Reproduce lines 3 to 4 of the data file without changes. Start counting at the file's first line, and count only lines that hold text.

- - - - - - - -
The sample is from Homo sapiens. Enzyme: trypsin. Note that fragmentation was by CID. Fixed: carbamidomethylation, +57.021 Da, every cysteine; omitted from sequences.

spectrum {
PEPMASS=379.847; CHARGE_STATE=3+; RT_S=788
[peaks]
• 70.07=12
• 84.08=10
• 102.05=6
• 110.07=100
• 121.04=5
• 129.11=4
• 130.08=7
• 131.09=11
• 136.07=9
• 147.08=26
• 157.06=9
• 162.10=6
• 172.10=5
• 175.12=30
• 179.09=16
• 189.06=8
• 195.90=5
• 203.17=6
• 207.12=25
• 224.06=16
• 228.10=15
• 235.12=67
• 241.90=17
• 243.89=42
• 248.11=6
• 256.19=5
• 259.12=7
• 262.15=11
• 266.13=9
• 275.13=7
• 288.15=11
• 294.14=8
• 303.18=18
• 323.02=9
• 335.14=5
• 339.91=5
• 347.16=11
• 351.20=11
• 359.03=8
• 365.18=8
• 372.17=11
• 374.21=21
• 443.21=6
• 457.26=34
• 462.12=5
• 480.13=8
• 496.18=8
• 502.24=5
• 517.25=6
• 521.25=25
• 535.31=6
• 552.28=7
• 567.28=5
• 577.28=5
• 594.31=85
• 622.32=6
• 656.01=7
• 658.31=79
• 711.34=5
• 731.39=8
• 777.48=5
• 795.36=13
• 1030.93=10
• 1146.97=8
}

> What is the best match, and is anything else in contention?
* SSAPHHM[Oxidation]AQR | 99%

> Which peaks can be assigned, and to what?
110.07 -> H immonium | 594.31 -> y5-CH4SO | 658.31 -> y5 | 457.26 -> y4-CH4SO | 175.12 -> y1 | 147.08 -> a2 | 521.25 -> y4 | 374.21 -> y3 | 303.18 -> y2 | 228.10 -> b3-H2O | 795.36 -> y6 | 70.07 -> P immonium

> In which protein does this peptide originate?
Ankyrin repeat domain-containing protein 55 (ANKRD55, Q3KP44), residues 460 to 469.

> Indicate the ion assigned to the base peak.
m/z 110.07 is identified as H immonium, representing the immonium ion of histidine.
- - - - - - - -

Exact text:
PEPMASS=379.847; CHARGE_STATE=3+; RT_S=788
[peaks]